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Thursday, September 6, 2012

Boardgame landscape 76 years ago

Last year I wrote about the shortcomings of Monopoly as a case study for game design.  I caveated my criticism of the game with the observation that it is still among the best-selling games of all time.  One reader commented that there might not have been a lot of competition for Monopoly when it first caught fire as an American staple.  Re-reading that post inspired me to have a look at what boardgame options were available back when Parker Brothers introduced Boardwalk and Park Place to the gaming public.

I searched boardgamegeek.com for all games with an initial publication date no later than 1936, the year after Charles Darrow's patent and sale to Parker Brothers and the year that Monopoly became the best-selling game in America at 20,000 copies per week.  The result was a list of upwards of 1000 board and card games that might have been known to Americans at that time.  There's no way to tell (that I know of) which were the most popular in 1936, but a look at the number of people who rated each game on boardgamegeek gives me some idea of which are the most enduring today.  Here are the top ten:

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  1. Chess - the quintessential boardgame, the ultimate intellectual challenge, and a venue to demonstrate national superiority during the Cold War
  2. Monopoly - perhaps the top-selling boardgame of all time
  3. Poker - a standard deck of cards, a set of betting chips, and bluffing
  4. Pit - a 1904 Parker Brothers card game based on a 1903 Gavitt game of stock trading and market cornering
  5. Crokinole - a kind of table-top circular shuffleboard dexterity game formalized by an Ontario sign painter in 1876 and popular among Canadian Mennonites
  6. Cribbage - a standard deck of cards, a scoring peg track, and a long tradition on American submarines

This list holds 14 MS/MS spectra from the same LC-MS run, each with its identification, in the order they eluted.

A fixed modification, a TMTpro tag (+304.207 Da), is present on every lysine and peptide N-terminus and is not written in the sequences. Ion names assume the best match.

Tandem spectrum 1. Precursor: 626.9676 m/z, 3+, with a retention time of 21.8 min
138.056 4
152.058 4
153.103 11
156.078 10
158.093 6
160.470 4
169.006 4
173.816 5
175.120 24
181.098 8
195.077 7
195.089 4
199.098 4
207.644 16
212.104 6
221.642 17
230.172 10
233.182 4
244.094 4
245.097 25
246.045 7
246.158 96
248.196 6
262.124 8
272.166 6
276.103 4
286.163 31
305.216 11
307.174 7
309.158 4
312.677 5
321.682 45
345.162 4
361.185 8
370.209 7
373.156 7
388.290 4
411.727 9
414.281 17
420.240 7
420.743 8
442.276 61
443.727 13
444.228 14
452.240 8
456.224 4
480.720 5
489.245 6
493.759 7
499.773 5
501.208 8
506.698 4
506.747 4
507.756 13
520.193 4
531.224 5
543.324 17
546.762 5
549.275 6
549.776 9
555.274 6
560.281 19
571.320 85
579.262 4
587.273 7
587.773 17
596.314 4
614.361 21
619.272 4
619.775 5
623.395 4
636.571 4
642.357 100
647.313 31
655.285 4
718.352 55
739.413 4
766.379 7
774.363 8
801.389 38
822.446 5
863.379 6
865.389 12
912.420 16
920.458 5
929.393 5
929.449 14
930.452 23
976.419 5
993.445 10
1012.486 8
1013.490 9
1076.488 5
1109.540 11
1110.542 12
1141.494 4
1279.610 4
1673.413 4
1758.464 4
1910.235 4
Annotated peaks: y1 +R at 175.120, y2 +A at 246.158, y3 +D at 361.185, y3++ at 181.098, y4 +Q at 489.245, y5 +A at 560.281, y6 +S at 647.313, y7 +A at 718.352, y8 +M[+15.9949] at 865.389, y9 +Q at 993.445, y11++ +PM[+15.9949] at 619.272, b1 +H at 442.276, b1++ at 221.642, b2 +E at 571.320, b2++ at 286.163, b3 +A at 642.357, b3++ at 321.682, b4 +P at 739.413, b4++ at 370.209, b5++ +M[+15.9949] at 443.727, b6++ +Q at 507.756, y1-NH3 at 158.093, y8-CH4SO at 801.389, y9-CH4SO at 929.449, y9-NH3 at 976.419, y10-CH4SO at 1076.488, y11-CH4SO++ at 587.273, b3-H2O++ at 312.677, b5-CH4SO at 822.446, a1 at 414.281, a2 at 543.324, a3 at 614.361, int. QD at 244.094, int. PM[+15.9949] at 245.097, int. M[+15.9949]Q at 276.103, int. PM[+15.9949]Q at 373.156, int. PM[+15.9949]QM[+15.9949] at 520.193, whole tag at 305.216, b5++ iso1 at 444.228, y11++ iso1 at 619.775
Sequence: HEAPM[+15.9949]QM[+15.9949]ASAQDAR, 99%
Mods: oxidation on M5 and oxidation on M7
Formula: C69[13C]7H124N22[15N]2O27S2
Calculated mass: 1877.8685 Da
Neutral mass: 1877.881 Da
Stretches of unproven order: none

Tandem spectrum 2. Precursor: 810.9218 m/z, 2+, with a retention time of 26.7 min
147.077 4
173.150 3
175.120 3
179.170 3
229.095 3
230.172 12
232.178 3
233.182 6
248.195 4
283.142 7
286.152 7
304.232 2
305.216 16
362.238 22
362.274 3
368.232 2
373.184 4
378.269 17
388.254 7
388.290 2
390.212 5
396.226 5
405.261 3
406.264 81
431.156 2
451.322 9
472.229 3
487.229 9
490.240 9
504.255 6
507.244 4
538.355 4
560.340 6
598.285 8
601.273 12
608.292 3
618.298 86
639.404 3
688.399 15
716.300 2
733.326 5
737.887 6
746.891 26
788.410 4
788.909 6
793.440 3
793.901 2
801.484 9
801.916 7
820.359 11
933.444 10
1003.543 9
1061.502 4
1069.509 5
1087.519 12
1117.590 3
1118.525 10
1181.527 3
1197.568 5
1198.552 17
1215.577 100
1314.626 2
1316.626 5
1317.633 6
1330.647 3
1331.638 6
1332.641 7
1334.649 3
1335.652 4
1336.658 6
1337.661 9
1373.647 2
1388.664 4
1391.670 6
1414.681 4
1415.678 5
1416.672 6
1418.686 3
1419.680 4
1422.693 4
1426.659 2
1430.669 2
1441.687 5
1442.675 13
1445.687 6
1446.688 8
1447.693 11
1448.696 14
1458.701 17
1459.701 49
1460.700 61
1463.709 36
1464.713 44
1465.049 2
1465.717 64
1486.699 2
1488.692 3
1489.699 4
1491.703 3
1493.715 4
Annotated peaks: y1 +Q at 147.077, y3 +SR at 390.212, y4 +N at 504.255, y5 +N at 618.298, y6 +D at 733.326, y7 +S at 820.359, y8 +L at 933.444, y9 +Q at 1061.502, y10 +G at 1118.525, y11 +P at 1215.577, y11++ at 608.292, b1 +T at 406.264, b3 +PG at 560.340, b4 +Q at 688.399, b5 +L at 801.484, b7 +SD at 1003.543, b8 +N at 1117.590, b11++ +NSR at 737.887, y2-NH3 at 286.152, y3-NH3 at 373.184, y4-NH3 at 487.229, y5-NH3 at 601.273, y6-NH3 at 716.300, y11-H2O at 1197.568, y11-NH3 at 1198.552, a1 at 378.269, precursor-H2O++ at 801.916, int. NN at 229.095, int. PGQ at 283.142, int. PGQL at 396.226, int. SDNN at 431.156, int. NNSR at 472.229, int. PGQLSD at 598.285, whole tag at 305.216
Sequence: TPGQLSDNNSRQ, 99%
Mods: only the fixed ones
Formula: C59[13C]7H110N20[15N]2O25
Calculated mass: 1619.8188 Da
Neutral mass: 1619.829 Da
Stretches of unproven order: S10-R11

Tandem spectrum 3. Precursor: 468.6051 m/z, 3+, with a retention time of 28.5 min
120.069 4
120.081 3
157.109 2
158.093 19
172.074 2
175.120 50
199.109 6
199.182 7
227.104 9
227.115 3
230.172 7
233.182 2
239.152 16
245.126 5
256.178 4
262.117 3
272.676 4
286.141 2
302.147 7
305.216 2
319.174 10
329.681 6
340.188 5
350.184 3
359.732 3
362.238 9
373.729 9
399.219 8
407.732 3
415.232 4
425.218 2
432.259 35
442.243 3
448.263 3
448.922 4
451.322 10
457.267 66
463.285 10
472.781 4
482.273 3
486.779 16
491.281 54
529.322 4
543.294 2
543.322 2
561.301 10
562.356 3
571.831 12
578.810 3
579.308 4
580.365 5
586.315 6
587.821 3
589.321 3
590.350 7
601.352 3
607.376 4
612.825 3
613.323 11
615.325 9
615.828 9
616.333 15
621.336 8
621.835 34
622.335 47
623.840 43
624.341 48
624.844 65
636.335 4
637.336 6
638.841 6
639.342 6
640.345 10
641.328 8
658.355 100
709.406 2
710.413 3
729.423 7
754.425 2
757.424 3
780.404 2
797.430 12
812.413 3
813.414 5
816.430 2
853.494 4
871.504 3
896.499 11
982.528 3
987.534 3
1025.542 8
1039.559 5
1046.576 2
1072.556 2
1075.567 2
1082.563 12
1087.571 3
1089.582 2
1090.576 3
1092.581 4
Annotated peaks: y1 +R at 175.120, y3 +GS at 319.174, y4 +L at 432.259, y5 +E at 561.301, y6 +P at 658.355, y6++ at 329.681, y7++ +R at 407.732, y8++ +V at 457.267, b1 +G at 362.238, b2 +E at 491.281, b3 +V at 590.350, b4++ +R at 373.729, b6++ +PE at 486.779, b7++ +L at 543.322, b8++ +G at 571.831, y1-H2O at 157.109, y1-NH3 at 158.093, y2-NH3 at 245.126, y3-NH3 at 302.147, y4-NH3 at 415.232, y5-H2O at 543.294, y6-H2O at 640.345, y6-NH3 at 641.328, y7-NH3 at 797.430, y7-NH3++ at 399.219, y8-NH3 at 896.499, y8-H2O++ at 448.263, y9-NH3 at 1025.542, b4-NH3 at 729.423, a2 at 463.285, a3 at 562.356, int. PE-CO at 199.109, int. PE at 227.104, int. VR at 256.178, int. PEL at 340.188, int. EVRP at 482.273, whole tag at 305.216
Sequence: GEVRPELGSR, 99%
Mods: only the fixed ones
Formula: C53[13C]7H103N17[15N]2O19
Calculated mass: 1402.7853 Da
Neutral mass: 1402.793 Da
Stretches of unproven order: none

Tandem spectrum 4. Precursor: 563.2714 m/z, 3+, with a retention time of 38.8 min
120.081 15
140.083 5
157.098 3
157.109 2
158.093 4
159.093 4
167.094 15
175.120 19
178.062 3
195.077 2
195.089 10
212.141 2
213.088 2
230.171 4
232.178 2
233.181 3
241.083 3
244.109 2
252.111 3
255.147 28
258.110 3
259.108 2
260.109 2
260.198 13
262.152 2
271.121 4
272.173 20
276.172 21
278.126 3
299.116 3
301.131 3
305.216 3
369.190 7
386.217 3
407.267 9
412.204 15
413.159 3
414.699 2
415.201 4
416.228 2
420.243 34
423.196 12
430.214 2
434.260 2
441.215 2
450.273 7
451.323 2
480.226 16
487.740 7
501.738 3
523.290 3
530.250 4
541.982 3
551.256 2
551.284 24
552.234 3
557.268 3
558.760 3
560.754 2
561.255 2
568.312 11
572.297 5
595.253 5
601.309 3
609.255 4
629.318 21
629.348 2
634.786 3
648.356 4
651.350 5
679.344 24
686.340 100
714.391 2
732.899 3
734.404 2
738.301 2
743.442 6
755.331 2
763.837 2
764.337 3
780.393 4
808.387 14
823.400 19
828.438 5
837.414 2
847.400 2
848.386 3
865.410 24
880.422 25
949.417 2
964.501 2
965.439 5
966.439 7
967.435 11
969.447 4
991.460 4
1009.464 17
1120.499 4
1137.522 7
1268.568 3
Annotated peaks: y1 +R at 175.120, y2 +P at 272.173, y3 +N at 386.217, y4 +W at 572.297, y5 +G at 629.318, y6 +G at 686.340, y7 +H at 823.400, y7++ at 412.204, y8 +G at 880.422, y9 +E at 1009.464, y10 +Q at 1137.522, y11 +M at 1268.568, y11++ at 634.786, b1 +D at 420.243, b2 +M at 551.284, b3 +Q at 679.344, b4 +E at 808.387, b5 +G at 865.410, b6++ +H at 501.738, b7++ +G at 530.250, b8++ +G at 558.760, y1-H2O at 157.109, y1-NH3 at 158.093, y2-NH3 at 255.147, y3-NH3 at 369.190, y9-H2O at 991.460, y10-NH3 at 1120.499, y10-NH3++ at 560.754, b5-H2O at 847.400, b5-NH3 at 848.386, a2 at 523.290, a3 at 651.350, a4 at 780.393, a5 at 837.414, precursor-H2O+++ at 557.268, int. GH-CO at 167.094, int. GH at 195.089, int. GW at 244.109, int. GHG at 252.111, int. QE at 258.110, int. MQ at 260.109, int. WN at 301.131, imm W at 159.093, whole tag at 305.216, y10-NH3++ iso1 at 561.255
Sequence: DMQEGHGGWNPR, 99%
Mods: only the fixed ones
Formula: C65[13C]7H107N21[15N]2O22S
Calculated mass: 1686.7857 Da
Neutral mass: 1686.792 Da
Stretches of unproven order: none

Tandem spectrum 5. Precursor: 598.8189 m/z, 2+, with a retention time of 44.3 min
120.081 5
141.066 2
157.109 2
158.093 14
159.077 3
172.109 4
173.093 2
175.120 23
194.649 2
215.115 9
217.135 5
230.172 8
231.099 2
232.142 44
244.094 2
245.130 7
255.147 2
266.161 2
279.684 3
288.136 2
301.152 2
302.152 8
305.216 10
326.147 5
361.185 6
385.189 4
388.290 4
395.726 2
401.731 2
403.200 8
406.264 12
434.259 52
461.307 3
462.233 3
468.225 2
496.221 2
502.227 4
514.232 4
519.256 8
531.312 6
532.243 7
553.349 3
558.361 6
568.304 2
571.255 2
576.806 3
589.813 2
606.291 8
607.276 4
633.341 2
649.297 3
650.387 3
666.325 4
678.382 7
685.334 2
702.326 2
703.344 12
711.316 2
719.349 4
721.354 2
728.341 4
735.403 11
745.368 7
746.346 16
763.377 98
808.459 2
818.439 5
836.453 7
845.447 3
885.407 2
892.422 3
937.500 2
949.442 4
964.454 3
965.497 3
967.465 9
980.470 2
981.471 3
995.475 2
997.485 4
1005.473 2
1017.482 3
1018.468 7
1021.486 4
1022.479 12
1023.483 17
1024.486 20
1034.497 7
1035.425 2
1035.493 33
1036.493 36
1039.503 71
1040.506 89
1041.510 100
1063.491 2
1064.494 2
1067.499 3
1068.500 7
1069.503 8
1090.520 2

7. Checkers - the oldest game on this list, dating back almost 900 years
  8. Othello - originally known as Reversi, invented in England in 1883
  9. Mahjong - a 19th-century Chinese tile game introduced to America in the 1920s
  10. Dominoes - a 500-year-old tile game
There would be many others, of course, but one thing I notice about this particular list is that nearly all of the games are purely or virtually abstract.  Only Monopoly and Pit constitute clearly thematic games, and both of them are financial.  I'd read elsewhere that part of the appeal of Monopoly was the fantasy of engaging in high-stakes real estate deals and striking it rich at a time when the country was suffering unemployment in excess of 20% in the midst of the Great Depression.  If Pit took a back seat in that category, it might only be because it had been around for thirty years, whereas Monopoly was something new (to most Americans).  

Parker Brothers published (according to boardgamegeek) a total of 22 new games in the years 1933 to 1936, plus a "Monopoly Stock Exchange Add-on," the earliest game expansion I know of.  One of those games, Bulls and Bears, is another financial-themed game designed by Charles Darrow.  As far as I can tell, it went nowhere.  I can only speculate (no pun intended) from pictures of the components that it struck the buying public as "another game trying to be Monopoly," and they might well have been right.  

Darrow is believed to have based the Monopoly design that he sold to Parker Brothers in 1935 on unpublished games of property trading he'd seen played by neighbors and friends and on The Fascinating Game of Finance, which he'd been taught by Charles Todd and which apparently derived ultimately from Elizabeth Magie's Landlord's Game.  So whereas Monopoly may have been the indirect product of decades of playtesting and informal refinement, Bulls and Bears may have amounted to a hastily-assembled knock-off attempt to cash in on the success of Monopoly.  But as I say, I can only speculate.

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